This Thursday our nation will gather and experience a reflection of what we do every Sunday — Thanksgiving or Giving Thanks, or Eucharist. We will gather in communities large and small, repeat the rituals of those communities, repeat our holy stories, remember those blessed ones who have gone before, and keep the feast. We who are Christian will know that through all of these acts we will be offering God the one thing that we have and that God desires — our gratitude.
The Loving One has placed in a world that conspires on our behalf food, water, air, beauty. If we have survived to this day it is because loving hands received us into this world, sustained, trained and cared for us. The work of our hands is joined to the work of others. On Thanksgiving Day, as every day, we will be sustained by our brothers and sisters in the community — the farmer who worked through seasons hot and cold to raise the crops, the truck driver who leaves home for days on end to deliver to the grocery, the cashier who leaves early each day to drop her child in daycare before a long day. These all deserve our gratitude.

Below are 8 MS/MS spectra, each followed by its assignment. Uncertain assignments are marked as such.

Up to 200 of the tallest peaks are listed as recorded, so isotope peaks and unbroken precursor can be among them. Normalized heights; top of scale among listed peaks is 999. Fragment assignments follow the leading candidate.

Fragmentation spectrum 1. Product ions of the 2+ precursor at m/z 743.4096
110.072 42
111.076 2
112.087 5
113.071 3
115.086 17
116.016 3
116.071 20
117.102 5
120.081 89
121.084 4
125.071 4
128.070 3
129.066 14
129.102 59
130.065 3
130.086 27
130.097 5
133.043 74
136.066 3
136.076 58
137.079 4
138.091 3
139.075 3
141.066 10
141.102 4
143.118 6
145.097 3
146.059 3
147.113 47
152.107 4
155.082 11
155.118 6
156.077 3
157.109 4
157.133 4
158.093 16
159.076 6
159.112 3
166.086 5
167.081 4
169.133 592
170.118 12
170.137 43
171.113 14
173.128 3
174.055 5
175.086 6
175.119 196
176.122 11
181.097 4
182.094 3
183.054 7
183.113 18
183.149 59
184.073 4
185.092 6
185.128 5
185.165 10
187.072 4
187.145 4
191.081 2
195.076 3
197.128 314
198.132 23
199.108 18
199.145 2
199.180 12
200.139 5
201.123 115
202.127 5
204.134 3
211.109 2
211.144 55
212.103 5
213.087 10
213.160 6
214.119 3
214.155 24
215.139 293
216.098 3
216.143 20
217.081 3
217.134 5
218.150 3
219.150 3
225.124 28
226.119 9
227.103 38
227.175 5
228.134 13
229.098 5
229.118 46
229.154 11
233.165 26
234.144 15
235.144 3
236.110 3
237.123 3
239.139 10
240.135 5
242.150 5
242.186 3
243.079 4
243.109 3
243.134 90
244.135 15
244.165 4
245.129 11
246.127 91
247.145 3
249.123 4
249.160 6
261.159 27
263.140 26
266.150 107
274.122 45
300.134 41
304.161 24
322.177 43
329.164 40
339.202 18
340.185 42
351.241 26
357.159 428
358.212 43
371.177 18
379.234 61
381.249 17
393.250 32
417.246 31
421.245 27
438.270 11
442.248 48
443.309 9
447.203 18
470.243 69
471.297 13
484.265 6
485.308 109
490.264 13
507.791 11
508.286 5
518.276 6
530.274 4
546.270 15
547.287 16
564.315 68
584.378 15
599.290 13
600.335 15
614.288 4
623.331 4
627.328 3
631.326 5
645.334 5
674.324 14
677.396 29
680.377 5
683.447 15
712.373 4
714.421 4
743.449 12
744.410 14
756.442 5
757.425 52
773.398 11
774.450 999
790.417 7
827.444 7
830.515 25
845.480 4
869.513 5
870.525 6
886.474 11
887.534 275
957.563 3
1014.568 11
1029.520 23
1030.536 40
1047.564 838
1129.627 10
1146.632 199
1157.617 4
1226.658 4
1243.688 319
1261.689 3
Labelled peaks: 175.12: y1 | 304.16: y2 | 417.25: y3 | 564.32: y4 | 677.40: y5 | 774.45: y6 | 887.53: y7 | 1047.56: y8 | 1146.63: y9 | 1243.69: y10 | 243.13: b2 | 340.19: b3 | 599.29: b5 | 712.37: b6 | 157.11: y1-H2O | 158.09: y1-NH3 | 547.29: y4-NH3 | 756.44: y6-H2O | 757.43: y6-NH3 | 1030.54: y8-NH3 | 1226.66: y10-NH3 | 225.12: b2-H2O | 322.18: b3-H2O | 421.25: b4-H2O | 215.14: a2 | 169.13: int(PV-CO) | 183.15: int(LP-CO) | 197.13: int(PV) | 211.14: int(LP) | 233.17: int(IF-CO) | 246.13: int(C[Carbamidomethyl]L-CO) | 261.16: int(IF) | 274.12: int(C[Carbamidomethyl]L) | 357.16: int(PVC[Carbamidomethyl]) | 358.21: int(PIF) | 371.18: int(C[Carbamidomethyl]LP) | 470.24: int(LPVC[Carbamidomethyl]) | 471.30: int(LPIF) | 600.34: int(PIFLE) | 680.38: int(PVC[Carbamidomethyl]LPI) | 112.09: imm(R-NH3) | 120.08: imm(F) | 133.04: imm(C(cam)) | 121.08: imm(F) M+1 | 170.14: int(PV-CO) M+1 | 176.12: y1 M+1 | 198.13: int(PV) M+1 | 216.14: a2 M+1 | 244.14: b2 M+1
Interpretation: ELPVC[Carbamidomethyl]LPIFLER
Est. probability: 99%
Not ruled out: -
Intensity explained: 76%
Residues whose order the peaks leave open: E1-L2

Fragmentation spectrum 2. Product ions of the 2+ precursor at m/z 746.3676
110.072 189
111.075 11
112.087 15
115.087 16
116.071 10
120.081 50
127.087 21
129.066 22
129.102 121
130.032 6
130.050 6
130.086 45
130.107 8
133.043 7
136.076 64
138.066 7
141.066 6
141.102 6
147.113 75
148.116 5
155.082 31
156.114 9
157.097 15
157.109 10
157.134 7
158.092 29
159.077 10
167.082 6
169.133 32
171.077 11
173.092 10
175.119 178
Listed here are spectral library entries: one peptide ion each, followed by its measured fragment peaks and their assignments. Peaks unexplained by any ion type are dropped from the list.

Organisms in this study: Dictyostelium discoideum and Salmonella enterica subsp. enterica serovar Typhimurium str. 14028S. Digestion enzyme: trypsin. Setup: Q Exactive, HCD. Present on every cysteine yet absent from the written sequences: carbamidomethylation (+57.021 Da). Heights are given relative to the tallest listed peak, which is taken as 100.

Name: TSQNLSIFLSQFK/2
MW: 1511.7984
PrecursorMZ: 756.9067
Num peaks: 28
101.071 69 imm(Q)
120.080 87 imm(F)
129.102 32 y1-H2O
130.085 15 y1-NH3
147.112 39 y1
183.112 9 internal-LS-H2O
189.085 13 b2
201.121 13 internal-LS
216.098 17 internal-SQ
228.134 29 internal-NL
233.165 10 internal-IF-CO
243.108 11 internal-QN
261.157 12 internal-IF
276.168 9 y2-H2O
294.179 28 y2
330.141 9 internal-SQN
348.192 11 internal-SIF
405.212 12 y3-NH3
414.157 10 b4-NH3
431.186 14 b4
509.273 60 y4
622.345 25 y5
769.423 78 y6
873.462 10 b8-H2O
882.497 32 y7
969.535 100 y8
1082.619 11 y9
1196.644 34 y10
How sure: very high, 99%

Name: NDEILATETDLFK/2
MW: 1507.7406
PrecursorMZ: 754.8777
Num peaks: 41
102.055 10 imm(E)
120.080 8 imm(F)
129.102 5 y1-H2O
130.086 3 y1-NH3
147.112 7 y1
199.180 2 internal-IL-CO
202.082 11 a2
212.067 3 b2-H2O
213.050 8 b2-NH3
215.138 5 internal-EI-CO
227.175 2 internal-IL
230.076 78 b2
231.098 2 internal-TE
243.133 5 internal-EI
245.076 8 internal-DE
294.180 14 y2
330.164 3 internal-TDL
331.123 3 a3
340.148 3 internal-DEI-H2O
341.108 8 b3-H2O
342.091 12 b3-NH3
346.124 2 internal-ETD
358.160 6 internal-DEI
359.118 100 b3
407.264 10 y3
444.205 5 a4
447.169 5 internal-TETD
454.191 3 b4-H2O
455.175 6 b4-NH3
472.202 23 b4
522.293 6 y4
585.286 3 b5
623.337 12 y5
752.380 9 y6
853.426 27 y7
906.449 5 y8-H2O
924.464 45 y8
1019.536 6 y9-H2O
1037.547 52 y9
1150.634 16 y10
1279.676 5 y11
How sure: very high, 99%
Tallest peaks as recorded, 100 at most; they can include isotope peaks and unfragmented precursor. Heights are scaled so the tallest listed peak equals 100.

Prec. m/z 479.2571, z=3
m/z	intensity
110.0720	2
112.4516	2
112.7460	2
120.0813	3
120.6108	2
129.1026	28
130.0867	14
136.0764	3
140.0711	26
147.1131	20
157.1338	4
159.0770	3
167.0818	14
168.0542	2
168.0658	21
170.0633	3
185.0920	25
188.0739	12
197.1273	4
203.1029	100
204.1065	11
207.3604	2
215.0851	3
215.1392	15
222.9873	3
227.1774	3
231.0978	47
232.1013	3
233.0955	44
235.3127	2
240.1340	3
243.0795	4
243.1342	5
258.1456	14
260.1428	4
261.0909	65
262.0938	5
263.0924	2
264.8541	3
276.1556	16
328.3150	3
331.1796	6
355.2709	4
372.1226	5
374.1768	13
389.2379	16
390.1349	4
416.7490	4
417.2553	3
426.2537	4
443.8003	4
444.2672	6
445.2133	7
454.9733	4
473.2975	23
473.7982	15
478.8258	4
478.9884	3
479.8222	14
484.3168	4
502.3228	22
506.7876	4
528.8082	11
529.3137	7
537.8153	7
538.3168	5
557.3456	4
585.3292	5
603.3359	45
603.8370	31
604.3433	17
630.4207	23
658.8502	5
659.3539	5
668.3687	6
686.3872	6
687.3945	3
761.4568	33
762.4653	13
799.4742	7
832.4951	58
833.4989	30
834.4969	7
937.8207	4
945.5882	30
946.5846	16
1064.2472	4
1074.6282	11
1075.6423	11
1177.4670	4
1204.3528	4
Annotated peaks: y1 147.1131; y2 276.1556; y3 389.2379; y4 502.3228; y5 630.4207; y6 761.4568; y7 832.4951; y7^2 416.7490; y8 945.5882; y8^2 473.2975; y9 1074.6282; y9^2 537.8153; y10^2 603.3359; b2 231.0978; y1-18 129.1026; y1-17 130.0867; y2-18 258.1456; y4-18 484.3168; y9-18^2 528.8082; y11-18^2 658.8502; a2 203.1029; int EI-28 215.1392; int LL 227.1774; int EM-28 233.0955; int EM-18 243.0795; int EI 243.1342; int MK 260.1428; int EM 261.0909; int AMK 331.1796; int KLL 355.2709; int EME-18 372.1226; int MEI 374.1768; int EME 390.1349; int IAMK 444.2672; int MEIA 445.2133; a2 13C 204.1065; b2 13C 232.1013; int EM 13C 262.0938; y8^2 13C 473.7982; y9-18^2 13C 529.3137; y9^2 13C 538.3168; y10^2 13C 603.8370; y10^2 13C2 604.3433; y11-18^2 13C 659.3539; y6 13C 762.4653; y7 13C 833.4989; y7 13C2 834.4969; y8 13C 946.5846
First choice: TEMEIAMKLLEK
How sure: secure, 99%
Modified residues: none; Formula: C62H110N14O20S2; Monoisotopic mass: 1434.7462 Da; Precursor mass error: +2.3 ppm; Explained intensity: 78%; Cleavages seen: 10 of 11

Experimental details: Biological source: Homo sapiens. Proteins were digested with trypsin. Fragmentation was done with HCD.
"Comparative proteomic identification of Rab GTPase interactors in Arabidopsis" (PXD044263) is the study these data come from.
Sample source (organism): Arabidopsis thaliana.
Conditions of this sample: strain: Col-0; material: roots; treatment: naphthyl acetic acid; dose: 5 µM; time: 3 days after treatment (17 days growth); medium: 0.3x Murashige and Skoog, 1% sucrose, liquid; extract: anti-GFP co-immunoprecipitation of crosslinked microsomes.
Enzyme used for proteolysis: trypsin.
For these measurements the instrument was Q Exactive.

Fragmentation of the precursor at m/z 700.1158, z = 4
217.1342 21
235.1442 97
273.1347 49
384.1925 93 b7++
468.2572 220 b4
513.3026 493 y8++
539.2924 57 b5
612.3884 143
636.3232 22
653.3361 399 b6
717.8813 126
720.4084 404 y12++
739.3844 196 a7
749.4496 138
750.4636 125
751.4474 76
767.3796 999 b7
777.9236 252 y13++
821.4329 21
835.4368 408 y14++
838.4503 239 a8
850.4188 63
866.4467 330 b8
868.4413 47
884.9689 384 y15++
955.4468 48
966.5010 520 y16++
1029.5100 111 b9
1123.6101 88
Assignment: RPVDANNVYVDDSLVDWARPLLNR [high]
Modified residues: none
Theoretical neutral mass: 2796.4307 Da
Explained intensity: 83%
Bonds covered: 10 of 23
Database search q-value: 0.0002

We are invited to open our hands to others, and the Diocesan Day of Service on December 1 will give us opportunities to do this together. (Seeaccompanying article and look for specific opportunities next week). In the meantime we are invited to pray for those for whom gratitude will not come easily — families parted by war, broken by addiction, struggling under the weight of grief, filled with anxiety over money or an unsure future, crushed by poverty or jaded by all kinds of despair.
I am thankful for this new chapter in my life in ministry alongside you. In the seasons to come we will often raise our hands in prayer and join our hands in the service of God’s people. For now, let us open our hearts and hands to one another and to God’s beloved world.
Now thank we all our God, with hearts, and hands, and voices.